See what I mean? All this works to enhance the experienc of the reader as he/she ventures through your story.

A great way to practice this is to go outside, sit quietly, and just listen. Try to describe your surroundings in the most vivid words you can. Next time you're in a restaurant, try to jot down your sensory observations, or in a forest taking a walk, describe the scuttle and scurry of small animals startle as you pass by, the birds darting about above, the whisper of the wind through the leaves. All this will help to create the perfect sensory and imagery in your scenes.

Please pipe in on this subject. If you are a reader tell us what you like most when you are caught up in your favorite authors work. I'd love to hear from you. And one lucky person will win a Spring gift bag filled with goodies(my contribution to the April Blog Event Grand Prize).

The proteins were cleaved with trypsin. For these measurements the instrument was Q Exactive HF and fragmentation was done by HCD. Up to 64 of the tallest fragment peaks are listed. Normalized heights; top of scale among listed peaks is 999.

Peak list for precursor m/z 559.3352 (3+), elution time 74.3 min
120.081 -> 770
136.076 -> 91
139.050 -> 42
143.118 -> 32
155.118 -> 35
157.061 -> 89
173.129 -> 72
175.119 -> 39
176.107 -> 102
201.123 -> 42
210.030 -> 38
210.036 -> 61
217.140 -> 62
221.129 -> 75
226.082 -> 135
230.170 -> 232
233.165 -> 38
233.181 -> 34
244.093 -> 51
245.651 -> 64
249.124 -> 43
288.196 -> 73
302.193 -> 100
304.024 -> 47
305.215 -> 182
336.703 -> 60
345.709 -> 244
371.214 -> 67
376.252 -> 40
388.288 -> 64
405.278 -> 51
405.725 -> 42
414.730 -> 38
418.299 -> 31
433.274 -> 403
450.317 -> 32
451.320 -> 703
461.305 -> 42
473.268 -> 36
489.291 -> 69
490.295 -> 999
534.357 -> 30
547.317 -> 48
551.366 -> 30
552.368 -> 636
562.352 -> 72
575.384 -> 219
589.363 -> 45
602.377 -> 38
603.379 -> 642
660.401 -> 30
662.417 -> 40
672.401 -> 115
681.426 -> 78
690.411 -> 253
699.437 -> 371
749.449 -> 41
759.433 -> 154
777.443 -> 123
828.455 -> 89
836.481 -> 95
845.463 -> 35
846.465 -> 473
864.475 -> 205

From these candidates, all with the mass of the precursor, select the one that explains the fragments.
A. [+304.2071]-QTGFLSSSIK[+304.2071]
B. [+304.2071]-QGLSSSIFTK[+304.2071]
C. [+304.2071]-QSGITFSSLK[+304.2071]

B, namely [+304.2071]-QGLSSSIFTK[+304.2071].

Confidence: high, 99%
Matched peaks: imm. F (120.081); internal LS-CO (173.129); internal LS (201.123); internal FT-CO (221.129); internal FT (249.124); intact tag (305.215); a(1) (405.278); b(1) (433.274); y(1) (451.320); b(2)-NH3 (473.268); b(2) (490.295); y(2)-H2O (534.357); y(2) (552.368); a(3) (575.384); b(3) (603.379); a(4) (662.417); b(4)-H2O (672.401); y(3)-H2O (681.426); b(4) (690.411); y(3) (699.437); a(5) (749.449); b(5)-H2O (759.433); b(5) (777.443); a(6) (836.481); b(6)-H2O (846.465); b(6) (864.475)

As promised contest blurb and all pertinent information below.

To enter to win prizes from the authors donating treasures to the grand prize (see each day's post for what an author is donating to the grand prize), find the four Easter eggs in the A TISKET A TISKET, PUT ROMANCE IN YOUR BASKET blog event.
You will be searching for the pictured egg. Just visit all of the authors' websites, locate the 4 eggs, make a list of their locations by pasting the urls to the website pages in an e-mail, then send the entry to happyendings2007@aol.com by midnight CST on May 1st, 2009. The winner will be randomly drawn and announced May 2nd at Skhye Moncrief's Blog. Tip #1, subscribe to Skhye's Blog to learn if you're the winner! And don't worry. If you start in on the blog event late, just head back to Silver James' blog on April 1st to begin your website search for the Easter eggs. Don't miss the fun!